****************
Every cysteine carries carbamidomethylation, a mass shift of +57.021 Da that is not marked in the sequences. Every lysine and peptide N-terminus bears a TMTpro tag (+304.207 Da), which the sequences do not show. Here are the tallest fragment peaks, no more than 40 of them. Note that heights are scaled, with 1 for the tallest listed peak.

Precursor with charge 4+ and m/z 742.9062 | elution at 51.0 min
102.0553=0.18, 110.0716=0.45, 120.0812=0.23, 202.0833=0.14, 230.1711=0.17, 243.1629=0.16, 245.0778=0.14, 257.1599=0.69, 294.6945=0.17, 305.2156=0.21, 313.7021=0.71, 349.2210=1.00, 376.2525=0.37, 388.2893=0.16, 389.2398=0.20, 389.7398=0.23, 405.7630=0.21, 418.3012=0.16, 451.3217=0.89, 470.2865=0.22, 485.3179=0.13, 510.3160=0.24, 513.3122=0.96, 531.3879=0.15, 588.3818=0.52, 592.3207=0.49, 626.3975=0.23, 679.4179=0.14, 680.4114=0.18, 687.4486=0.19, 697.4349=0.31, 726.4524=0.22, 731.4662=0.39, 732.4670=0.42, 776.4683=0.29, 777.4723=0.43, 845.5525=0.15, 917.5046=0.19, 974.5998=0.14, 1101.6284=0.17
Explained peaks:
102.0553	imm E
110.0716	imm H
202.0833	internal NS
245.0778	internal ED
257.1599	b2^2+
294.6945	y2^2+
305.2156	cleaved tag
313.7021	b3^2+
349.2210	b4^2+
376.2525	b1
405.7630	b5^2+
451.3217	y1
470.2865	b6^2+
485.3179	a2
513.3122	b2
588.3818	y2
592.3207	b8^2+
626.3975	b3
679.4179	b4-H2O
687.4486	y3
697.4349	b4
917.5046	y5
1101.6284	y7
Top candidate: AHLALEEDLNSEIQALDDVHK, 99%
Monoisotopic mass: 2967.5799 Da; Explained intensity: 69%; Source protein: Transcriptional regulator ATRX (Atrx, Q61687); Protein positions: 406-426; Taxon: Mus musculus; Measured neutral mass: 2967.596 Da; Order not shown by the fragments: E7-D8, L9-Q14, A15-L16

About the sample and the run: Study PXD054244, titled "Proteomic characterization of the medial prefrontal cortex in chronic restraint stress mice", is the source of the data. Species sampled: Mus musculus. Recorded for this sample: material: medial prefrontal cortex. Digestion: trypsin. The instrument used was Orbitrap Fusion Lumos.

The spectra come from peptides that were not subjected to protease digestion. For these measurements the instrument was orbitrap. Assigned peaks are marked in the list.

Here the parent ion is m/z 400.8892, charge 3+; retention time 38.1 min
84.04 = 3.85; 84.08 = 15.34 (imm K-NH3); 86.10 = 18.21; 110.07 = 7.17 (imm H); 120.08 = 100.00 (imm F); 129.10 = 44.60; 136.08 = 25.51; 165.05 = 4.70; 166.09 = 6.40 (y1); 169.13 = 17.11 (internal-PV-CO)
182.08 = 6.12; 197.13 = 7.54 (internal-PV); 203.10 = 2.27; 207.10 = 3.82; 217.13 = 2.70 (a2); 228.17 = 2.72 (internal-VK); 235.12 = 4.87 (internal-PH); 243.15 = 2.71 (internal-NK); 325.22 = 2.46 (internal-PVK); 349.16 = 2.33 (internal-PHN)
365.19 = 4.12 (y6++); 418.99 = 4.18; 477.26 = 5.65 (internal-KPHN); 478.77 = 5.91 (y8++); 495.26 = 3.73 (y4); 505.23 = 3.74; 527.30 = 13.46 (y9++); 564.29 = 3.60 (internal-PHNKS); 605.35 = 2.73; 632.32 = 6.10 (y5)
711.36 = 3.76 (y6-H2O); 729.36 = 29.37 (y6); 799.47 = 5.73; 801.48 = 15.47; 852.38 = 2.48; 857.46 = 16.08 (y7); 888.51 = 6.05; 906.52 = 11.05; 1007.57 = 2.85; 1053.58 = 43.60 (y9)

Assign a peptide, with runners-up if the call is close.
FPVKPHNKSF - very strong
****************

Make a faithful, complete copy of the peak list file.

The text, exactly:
Every cysteine carries carbamidomethylation, a mass shift of +57.021 Da that is not marked in the sequences. Every lysine and peptide N-terminus bears a TMTpro tag (+304.207 Da), which the sequences do not show. Here are the tallest fragment peaks, no more than 40 of them. Note that heights are scaled, with 1 for the tallest listed peak.

Precursor with charge 4+ and m/z 742.9062 | elution at 51.0 min
102.0553=0.18, 110.0716=0.45, 120.0812=0.23, 202.0833=0.14, 230.1711=0.17, 243.1629=0.16, 245.0778=0.14, 257.1599=0.69, 294.6945=0.17, 305.2156=0.21, 313.7021=0.71, 349.2210=1.00, 376.2525=0.37, 388.2893=0.16, 389.2398=0.20, 389.7398=0.23, 405.7630=0.21, 418.3012=0.16, 451.3217=0.89, 470.2865=0.22, 485.3179=0.13, 510.3160=0.24, 513.3122=0.96, 531.3879=0.15, 588.3818=0.52, 592.3207=0.49, 626.3975=0.23, 679.4179=0.14, 680.4114=0.18, 687.4486=0.19, 697.4349=0.31, 726.4524=0.22, 731.4662=0.39, 732.4670=0.42, 776.4683=0.29, 777.4723=0.43, 845.5525=0.15, 917.5046=0.19, 974.5998=0.14, 1101.6284=0.17
Explained peaks:
102.0553	imm E
110.0716	imm H
202.0833	internal NS
245.0778	internal ED
257.1599	b2^2+
294.6945	y2^2+
305.2156	cleaved tag
313.7021	b3^2+
349.2210	b4^2+
376.2525	b1
405.7630	b5^2+
451.3217	y1
470.2865	b6^2+
485.3179	a2
513.3122	b2
588.3818	y2
592.3207	b8^2+
626.3975	b3
679.4179	b4-H2O
687.4486	y3
697.4349	b4
917.5046	y5
1101.6284	y7
Top candidate: AHLALEEDLNSEIQALDDVHK, 99%
Monoisotopic mass: 2967.5799 Da; Explained intensity: 69%; Source protein: Transcriptional regulator ATRX (Atrx, Q61687); Protein positions: 406-426; Taxon: Mus musculus; Measured neutral mass: 2967.596 Da; Order not shown by the fragments: E7-D8, L9-Q14, A15-L16

About the sample and the run: Study PXD054244, titled "Proteomic characterization of the medial prefrontal cortex in chronic restraint stress mice", is the source of the data. Species sampled: Mus musculus. Recorded for this sample: material: medial prefrontal cortex. Digestion: trypsin. The instrument used was Orbitrap Fusion Lumos.

The spectra come from peptides that were not subjected to protease digestion. For these measurements the instrument was orbitrap. Assigned peaks are marked in the list.

Here the parent ion is m/z 400.8892, charge 3+; retention time 38.1 min
84.04 = 3.85; 84.08 = 15.34 (imm K-NH3); 86.10 = 18.21; 110.07 = 7.17 (imm H); 120.08 = 100.00 (imm F); 129.10 = 44.60; 136.08 = 25.51; 165.05 = 4.70; 166.09 = 6.40 (y1); 169.13 = 17.11 (internal-PV-CO)
182.08 = 6.12; 197.13 = 7.54 (internal-PV); 203.10 = 2.27; 207.10 = 3.82; 217.13 = 2.70 (a2); 228.17 = 2.72 (internal-VK); 235.12 = 4.87 (internal-PH); 243.15 = 2.71 (internal-NK); 325.22 = 2.46 (internal-PVK); 349.16 = 2.33 (internal-PHN)
365.19 = 4.12 (y6++); 418.99 = 4.18; 477.26 = 5.65 (internal-KPHN); 478.77 = 5.91 (y8++); 495.26 = 3.73 (y4); 505.23 = 3.74; 527.30 = 13.46 (y9++); 564.29 = 3.60 (internal-PHNKS); 605.35 = 2.73; 632.32 = 6.10 (y5)
711.36 = 3.76 (y6-H2O); 729.36 = 29.37 (y6); 799.47 = 5.73; 801.48 = 15.47; 852.38 = 2.48; 857.46 = 16.08 (y7); 888.51 = 6.05; 906.52 = 11.05; 1007.57 = 2.85; 1053.58 = 43.60 (y9)

Assign a peptide, with runners-up if the call is close.
FPVKPHNKSF - very strong